The county town was small, with only three roads. Yet, the hotel was fully booked, full of tourists. Nowadays, most of the tourists coming to Tibet are Chinese; also, since March, the Tibetan areas of Sichuan province have all been closed to foreign tourists. After we found a hotel run by a local Tibetan to stay the night we went out to walk around the small town. A bridge crossing the town and the river reminded me of a photo that I had recently seen online: three young Tibetans are walking along this little bridge, disseminating leaflets while walking and chanting slogans. Presumably, they have already been arrested, we just don’t know about the length of their prison term.
I also remembered the famous legendary person from Nyarong, Gonpo Namgyal, who, about a hundred years ago, was known as an ambitious and ruthless character. He not only robbed the headmen of nearby tribes, he also went to war with the Qing court who had killed his father and he even fought against the government of Tibet in Lhasa. What is interesting is his idiotic declaration of wanting to fight his way to Lhasa, steal the Jokhang Temple statue of Jowo Rinpoche and take it back to Nyarong so that from then on all Tibetan pilgrims would no longer have to travel all the way to Lhasa to prostrate but instead would pilgrimage to his hometown to pray.
Gonpo Namgyal came from a rich chieftain family that used to forcefully seize territory and was by the Communists referred to as a hero of the peasant rebellion who “is in tune with the public will”, along the lines of “where there is oppression there is resistance”, just like Chen Sheng and Wu Guang and many other similar figures that are ubiquitous in the history of China. Some propaganda articles describe how he “beat local tyrants and divided up the land”, how he won the hearts of the common people and almost portrayed him as a Communist Party member who “led the common people to liberation”.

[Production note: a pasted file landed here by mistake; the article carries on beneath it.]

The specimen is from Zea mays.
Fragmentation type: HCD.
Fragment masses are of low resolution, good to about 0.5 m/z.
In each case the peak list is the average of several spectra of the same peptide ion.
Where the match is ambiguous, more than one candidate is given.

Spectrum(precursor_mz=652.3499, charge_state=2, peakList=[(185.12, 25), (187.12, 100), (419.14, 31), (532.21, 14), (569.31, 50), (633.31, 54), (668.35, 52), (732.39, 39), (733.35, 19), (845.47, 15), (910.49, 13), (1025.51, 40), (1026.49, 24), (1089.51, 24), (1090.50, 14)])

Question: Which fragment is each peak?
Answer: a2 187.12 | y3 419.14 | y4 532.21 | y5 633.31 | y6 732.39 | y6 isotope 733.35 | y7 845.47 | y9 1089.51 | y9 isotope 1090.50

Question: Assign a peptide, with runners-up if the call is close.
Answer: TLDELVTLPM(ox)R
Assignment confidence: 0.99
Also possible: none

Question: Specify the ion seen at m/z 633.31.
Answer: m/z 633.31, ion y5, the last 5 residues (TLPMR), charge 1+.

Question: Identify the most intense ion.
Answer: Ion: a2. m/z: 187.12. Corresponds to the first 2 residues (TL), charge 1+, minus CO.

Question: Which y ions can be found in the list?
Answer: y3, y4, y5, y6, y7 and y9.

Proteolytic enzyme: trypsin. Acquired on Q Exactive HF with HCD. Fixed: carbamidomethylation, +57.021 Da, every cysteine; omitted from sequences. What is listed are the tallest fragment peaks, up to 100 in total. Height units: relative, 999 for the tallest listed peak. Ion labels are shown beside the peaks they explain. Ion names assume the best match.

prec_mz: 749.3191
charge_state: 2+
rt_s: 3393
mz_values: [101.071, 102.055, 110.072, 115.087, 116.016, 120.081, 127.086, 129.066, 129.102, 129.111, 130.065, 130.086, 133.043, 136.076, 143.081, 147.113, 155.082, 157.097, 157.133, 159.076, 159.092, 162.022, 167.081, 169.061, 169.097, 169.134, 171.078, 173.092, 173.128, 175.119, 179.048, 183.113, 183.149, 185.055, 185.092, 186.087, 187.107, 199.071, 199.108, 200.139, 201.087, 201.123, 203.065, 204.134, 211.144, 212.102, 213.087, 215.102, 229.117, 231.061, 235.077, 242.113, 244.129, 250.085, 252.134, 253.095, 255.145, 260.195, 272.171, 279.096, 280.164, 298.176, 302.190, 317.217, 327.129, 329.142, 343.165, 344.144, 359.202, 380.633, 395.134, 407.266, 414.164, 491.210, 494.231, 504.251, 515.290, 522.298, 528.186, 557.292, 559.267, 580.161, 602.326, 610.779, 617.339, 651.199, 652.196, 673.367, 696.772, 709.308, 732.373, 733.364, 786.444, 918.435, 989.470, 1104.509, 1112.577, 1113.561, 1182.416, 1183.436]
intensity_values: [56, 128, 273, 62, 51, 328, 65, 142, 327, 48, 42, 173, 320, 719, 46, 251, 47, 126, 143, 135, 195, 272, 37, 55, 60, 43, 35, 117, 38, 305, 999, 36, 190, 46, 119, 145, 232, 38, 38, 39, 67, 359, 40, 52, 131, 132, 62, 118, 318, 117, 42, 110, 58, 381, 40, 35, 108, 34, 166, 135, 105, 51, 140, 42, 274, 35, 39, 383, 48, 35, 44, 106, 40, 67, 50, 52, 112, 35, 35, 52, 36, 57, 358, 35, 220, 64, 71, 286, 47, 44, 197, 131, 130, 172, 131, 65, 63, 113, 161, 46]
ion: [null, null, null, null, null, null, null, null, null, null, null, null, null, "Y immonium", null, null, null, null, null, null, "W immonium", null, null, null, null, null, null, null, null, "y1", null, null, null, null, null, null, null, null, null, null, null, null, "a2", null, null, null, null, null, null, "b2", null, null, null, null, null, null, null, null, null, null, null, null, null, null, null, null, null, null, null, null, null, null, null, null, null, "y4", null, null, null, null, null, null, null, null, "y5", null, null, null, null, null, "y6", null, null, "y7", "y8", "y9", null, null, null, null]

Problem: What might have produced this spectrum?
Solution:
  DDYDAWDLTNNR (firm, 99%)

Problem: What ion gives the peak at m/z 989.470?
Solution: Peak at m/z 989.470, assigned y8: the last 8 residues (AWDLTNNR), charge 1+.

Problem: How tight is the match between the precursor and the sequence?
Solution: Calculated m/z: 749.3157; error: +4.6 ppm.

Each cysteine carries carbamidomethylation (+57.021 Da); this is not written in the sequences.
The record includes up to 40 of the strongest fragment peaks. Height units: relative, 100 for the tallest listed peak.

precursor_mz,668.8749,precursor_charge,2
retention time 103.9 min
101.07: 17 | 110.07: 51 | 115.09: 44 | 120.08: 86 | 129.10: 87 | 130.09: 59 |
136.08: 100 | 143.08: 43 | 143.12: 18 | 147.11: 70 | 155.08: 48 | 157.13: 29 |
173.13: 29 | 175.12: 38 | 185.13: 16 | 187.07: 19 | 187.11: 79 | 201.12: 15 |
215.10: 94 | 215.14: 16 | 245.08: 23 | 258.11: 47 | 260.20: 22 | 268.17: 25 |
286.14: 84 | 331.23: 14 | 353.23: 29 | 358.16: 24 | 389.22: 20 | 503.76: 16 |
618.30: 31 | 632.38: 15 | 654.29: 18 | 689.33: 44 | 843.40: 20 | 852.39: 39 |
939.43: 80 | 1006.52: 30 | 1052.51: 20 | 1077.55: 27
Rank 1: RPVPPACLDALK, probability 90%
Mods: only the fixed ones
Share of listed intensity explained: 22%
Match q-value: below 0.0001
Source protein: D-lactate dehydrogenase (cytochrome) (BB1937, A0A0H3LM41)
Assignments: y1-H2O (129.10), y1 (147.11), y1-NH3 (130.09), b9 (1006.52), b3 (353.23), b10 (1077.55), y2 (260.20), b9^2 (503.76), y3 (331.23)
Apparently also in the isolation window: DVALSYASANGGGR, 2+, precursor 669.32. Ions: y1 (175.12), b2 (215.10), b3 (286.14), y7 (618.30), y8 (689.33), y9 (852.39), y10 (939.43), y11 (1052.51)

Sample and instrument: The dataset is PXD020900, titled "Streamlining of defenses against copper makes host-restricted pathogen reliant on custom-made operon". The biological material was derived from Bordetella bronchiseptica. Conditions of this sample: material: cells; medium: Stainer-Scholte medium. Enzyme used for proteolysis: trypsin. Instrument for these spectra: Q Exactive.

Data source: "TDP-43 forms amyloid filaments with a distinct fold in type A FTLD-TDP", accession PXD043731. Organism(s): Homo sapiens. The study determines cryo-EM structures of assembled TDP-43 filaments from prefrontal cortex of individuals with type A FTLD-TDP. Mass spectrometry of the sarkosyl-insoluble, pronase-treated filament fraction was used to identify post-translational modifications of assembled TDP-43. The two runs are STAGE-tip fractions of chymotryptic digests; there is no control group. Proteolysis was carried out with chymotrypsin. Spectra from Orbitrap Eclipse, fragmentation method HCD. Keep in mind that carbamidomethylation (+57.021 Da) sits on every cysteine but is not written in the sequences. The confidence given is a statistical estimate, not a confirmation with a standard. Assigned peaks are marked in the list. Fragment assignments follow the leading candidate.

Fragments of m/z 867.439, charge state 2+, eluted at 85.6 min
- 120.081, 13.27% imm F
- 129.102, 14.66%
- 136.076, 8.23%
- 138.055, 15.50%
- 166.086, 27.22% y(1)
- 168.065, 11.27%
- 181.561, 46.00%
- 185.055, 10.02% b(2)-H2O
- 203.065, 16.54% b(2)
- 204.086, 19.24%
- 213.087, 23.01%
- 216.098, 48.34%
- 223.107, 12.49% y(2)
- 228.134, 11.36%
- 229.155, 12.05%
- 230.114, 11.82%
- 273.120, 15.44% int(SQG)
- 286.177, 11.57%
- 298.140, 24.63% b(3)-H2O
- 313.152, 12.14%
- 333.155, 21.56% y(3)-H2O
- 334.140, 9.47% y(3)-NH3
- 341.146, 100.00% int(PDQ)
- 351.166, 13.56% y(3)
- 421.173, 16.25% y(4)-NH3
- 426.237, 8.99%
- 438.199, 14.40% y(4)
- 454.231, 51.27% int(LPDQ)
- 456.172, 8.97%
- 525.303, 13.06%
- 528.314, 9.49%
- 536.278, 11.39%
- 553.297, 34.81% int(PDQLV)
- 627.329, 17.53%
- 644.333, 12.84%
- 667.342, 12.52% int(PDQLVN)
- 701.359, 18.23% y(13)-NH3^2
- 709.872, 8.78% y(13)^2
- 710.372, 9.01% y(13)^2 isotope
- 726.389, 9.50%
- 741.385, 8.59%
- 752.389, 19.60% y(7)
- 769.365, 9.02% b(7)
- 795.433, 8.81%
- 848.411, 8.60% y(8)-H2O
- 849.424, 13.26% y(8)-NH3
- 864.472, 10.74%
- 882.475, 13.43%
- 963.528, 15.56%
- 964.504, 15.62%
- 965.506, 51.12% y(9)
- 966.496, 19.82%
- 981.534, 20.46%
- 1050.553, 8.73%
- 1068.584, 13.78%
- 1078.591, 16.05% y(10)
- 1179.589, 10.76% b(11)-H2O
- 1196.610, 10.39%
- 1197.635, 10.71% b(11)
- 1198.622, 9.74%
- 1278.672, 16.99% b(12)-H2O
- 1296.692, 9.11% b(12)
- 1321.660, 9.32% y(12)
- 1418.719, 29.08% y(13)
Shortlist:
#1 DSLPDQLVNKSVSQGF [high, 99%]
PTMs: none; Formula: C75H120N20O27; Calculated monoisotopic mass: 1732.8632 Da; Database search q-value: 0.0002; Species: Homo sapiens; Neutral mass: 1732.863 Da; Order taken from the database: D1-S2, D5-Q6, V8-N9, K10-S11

Why is it like this? It is because in Tibetan history, there have almost never been any peasant rebellions, and this fact does not correspond with the Party’s definition of traditional Tibet as the “darkest” serf society. As a result, Gonpo Namgyal was a treasure and widely praised; they even adorned him with the laurels of being the “hero of the peasant rebellion”. In today’s Nyarong, we not only find the “relics of the Bulungwa stronghold”, many hotels of the County government have even changed their names into “Bulungwa Grand Hotel”. Bulungwa is the nickname of Gonpo Namgyal and means “blind man”.
Lhasa, October 6, 2011


  1. Pingback: “Tibetan Buddhist Gatherings Worship a Portrait of His Holiness” By Woeser

  2. Pingback: Woeser in Nyarong and Lithang | The China Hotline

  3. Pingback: “Why is Batang County Experiencing so Many Power Cuts?” By Woeser

  4. Pingback: The Art of (China’s) Colonialism: Constructing Invisibilities in (Tibetan) History and Geography «

Leave a Comment

Your email address will not be published. Required fields are marked *